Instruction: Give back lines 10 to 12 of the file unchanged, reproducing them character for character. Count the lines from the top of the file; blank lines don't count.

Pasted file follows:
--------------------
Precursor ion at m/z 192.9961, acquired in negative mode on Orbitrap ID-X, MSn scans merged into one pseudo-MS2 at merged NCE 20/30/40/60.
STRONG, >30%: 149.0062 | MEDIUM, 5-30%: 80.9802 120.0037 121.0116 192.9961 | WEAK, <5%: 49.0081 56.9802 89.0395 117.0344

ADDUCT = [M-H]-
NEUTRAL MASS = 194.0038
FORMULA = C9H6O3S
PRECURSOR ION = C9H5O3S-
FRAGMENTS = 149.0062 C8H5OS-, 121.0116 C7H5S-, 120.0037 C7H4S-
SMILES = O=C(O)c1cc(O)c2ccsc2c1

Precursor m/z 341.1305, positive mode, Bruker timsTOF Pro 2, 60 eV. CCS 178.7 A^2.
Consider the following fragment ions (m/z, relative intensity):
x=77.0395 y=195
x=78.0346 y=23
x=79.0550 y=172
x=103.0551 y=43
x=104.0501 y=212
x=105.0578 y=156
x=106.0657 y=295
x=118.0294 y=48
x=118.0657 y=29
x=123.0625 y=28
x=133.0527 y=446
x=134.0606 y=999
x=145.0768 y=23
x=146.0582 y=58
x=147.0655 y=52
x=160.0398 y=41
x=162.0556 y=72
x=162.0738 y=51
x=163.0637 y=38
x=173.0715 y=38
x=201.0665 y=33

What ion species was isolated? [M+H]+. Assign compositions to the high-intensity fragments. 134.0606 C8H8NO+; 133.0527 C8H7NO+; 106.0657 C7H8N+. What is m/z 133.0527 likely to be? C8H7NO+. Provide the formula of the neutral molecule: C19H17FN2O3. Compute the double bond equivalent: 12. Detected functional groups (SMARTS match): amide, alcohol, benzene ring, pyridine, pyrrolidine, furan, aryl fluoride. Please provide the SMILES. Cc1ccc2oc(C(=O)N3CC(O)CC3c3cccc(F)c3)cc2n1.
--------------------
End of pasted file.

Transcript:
Consider the following fragment ions (m/z, relative intensity):
x=77.0395 y=195
x=78.0346 y=23